Wednesday, March 26, 2008

We waited, we watched...

Tonight, Charlie and I waited in the backyard to watch the shuttle fly over. On many of the return flights, the path brings them almost directly over our house, and night time landings are prime viewing for us. Tonight the shuttle Endeavour flew over our heads almost right through the constellation, Orion, on a southward path. Somewhere south of Orlando they begin the u-turn back north to land at Kennedy Space Center.
It's rather strange to look up into the night sky and see no commercial flights (closed airspace over us during shuttle landings) and finally see the lights of the shuttle streaking silently through the night sky, and believe me, when I say streaking I mean it really hauls ass. On occasion we hear the twin sonic booms, but not tonight. Tonight it was quiet. For a few minutes I was in awe of the accomplishments of man and I wonder what it will be like in 20 years when I am an old man. Will I still be amazed? Or will I be like so many that take technology and the wonder of science for granted. Likely not.
As I look into the night sky I give thanks to God for the advancements of Mankind and everything it brings to us.
Our lives are rich...

4 comments:

David said...

the richness of your life is measured in your appreciation of the creator and the created world which He gave you to enjoy. Your wealth spills over into the lives of your friends and readers. Thank you.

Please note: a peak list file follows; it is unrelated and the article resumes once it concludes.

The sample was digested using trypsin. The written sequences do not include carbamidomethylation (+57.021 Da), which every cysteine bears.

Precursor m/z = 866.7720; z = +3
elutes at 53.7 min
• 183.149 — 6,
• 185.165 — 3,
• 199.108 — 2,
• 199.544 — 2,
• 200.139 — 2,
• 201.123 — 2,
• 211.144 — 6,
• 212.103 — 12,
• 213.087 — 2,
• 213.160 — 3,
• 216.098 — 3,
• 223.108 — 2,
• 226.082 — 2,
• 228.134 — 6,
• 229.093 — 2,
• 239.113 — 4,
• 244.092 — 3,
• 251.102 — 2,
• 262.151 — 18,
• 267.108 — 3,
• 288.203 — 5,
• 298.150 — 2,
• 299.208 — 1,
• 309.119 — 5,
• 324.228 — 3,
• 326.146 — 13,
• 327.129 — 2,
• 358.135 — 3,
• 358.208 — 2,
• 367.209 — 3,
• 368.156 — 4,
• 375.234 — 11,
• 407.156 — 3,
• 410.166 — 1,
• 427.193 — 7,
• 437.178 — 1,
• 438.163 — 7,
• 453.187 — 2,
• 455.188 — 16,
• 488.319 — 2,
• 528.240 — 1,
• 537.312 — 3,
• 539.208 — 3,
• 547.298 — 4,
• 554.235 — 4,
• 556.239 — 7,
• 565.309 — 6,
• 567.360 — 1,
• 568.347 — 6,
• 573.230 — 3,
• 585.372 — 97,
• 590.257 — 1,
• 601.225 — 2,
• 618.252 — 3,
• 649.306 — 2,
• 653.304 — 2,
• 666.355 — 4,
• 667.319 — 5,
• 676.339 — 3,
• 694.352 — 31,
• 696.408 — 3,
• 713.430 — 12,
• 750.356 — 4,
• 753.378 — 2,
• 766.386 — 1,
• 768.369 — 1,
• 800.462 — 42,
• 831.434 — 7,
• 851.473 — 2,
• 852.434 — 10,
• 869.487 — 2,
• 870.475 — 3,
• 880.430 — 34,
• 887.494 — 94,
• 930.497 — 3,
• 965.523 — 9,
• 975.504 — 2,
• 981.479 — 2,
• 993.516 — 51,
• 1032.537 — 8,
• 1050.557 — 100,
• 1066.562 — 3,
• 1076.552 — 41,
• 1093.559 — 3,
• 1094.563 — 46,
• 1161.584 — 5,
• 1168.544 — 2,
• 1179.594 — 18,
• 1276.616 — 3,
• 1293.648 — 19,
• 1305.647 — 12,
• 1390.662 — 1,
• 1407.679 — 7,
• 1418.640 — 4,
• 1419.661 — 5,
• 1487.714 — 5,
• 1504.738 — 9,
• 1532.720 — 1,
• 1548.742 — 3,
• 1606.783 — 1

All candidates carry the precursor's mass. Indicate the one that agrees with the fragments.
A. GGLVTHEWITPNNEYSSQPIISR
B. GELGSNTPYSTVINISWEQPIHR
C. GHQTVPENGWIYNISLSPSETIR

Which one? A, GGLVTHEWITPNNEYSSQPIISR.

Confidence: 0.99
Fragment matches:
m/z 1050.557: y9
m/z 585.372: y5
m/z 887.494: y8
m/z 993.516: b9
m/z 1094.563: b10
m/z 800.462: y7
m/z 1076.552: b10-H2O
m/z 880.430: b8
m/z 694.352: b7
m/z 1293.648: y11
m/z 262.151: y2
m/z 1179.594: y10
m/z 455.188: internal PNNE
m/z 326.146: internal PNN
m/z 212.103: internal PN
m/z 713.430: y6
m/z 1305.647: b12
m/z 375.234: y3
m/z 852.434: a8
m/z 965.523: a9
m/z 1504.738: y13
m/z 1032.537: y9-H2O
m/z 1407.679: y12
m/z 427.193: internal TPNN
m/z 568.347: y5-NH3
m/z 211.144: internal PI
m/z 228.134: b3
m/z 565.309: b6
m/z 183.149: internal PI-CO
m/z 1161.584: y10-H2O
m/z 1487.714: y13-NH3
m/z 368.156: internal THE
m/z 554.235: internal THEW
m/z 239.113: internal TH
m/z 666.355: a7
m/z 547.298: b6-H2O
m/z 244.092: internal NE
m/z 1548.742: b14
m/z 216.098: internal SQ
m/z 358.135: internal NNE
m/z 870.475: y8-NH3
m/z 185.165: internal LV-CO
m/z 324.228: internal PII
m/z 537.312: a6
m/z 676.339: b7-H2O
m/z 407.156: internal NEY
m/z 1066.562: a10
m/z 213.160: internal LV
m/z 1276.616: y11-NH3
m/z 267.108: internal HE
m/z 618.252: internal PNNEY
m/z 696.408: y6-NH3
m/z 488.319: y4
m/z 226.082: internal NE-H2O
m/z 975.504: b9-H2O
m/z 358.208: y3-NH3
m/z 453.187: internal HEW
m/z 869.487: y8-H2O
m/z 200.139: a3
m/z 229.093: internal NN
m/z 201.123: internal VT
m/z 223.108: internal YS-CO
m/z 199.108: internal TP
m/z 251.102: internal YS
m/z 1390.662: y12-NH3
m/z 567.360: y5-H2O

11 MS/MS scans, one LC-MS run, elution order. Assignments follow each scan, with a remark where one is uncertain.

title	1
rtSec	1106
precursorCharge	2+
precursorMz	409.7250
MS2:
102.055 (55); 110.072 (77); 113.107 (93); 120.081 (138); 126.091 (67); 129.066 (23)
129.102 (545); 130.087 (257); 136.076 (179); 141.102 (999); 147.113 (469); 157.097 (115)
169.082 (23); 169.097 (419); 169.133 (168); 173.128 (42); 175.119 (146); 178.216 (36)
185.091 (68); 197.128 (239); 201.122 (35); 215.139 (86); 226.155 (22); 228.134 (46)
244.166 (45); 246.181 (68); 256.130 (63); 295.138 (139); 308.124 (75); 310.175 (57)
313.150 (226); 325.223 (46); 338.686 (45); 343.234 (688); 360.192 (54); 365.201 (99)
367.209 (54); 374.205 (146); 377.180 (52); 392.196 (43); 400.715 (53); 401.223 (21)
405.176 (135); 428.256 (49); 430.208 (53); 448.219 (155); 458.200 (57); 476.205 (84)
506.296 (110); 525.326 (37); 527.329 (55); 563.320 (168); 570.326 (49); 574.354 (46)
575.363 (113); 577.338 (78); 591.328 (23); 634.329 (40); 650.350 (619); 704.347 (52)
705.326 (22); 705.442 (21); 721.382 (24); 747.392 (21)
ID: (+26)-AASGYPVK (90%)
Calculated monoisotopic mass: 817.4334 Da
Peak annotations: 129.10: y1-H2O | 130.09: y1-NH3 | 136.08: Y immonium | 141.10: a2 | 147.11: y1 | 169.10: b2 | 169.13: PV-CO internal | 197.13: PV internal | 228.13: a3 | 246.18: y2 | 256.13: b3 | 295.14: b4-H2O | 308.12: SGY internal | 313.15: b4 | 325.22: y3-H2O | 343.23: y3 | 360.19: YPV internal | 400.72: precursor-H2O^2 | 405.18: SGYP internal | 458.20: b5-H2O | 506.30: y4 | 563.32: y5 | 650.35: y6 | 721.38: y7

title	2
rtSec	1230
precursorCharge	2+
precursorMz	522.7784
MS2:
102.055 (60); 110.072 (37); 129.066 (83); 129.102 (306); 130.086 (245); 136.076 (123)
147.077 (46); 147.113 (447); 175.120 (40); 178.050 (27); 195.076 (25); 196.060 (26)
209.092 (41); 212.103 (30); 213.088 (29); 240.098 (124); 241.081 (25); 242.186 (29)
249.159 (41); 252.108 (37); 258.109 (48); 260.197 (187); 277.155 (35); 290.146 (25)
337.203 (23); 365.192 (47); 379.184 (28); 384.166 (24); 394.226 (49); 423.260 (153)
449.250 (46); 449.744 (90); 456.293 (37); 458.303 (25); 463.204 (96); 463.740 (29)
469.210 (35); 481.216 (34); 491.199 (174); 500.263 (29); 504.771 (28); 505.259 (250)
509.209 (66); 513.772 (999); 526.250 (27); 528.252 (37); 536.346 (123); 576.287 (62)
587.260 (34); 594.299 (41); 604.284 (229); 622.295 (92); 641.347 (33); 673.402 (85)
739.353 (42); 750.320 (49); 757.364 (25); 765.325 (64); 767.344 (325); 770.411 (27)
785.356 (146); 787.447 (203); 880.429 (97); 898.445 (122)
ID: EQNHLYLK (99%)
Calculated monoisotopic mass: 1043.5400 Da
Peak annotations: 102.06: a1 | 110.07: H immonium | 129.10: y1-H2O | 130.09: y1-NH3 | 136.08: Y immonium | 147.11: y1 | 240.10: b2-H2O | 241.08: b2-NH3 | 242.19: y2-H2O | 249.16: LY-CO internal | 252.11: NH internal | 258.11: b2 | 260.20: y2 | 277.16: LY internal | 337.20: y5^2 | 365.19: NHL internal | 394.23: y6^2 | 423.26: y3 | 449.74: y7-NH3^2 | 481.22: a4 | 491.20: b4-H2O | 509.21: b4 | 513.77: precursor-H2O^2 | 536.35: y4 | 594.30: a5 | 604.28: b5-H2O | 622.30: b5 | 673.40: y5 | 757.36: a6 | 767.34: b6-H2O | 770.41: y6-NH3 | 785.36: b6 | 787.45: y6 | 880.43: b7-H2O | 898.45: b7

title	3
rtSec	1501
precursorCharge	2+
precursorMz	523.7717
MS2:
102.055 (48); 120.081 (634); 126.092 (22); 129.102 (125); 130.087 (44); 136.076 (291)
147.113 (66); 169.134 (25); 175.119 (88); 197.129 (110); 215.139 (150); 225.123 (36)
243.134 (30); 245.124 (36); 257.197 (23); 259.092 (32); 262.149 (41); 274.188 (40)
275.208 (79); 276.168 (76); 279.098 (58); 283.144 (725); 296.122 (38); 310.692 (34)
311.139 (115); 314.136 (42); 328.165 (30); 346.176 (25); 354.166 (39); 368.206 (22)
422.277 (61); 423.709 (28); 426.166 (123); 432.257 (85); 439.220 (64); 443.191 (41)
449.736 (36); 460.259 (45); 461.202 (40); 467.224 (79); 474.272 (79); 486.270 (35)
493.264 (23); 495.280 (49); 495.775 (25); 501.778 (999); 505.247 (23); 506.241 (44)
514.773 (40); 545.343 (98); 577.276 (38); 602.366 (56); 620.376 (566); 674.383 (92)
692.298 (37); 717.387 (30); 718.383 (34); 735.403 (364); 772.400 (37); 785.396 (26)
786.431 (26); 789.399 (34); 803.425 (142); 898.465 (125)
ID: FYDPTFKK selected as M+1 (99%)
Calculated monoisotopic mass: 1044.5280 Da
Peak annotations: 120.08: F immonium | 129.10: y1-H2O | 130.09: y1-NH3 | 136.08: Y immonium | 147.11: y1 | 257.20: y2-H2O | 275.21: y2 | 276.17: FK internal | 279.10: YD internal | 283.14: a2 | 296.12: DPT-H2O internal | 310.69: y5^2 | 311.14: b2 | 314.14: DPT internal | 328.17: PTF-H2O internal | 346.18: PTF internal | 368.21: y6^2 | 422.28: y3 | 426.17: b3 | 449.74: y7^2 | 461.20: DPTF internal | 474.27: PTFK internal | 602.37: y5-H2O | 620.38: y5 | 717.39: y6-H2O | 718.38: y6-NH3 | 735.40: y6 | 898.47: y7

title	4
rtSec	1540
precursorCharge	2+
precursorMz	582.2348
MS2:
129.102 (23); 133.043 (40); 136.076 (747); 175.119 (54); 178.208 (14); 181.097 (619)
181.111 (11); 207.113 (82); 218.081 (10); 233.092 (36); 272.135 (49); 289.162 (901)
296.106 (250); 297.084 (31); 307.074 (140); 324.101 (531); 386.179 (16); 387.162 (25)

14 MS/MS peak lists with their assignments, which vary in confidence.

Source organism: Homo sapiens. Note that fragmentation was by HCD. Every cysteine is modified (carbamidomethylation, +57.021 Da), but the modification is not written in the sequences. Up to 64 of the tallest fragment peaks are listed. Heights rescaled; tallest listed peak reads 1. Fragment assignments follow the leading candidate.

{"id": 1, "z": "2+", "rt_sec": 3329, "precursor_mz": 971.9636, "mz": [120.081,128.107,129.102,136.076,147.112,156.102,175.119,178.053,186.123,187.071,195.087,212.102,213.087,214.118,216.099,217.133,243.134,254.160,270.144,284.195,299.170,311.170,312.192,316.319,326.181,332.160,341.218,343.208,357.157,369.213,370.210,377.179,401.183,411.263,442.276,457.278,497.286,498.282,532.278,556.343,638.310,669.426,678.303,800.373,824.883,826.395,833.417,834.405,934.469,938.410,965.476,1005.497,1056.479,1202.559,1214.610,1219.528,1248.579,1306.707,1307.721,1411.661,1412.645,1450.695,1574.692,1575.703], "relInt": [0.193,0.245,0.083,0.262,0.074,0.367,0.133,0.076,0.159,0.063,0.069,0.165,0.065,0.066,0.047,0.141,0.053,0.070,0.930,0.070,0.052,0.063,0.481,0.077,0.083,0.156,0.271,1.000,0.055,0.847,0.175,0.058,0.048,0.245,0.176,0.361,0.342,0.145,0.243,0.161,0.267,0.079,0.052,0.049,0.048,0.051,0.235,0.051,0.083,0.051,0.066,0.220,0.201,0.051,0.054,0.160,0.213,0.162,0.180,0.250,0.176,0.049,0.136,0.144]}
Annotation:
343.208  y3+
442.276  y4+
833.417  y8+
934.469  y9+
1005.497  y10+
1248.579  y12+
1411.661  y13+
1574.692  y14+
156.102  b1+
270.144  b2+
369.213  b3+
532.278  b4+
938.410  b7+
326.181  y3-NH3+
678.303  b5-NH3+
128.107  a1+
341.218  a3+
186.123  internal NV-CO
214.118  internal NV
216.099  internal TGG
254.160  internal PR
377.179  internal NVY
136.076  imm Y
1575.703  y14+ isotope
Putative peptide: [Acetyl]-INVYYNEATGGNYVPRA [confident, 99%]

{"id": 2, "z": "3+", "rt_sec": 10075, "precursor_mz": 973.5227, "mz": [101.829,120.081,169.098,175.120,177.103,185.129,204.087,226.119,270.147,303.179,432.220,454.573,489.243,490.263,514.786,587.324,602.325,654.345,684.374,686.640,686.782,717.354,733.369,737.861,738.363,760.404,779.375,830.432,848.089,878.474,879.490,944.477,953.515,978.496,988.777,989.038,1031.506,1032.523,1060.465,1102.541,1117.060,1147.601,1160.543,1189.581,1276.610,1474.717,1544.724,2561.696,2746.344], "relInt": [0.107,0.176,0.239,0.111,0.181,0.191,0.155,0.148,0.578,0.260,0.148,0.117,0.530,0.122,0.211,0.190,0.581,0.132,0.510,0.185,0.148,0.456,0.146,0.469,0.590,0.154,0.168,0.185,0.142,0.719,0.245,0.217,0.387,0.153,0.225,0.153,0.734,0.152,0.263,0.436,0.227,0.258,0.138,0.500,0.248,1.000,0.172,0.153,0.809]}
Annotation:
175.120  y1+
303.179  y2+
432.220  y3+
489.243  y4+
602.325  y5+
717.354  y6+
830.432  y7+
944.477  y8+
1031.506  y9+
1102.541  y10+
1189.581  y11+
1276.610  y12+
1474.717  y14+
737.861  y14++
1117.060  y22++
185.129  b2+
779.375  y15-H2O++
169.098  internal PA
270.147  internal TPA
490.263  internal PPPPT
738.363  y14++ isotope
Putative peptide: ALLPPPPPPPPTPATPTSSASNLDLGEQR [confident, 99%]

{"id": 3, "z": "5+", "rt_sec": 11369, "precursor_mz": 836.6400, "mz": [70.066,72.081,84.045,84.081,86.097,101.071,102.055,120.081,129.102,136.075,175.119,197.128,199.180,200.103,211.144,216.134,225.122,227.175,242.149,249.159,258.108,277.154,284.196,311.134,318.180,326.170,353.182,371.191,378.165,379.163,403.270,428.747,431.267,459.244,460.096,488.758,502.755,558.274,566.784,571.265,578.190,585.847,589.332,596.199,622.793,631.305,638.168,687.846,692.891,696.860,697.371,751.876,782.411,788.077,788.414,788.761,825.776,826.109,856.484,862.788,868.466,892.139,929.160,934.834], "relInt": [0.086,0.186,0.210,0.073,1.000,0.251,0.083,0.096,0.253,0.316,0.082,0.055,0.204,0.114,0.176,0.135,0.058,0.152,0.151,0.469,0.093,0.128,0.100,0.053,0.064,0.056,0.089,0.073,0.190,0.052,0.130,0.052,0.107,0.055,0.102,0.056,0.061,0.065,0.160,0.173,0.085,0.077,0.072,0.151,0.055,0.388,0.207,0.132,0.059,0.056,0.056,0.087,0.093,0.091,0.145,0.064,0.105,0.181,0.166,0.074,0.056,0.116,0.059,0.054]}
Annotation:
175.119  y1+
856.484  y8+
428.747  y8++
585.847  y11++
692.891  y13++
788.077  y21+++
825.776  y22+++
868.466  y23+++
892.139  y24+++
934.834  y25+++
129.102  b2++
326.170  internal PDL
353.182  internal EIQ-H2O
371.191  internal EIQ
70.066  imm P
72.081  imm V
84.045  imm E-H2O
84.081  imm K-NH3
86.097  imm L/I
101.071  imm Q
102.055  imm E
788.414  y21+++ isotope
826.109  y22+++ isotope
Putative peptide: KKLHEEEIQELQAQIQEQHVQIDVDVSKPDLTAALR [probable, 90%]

Lani said...

Shuttles are cool! I'll never forget watching a launch from the roof of our building at Class 1! AMAZING!! It's so wonderful that you can live so close to experience something so awesome. Hope Charlie liked it too!

Bubblehead said...

One of my most lasting memories from the Navy was watching the shuttle land while we were transfering some people of the Sub in P-Can. (Port Canaveral) It landed at 8:00 AM, just as the National Anthem was playing and the flag was coming up on shore. Hearing the double booms over the anthem and seeing the shuttle from my Sub was amazing. Thanks for letting me relive it a little in your post.

Carmi said...

That is the coolest thing in the world - what a privilege to be able to see it happen right in front of your eyes. We're waaaaay up north, so we can't see it live. But I always load up NASA-TV on my laptop when the shuttle launches and comes home, and we turn it into a festival for the kids.

Like you, I always want this kind of thing to seem magical. Something tells me it always will be to those who take the time to appreciate it. Beautifully put.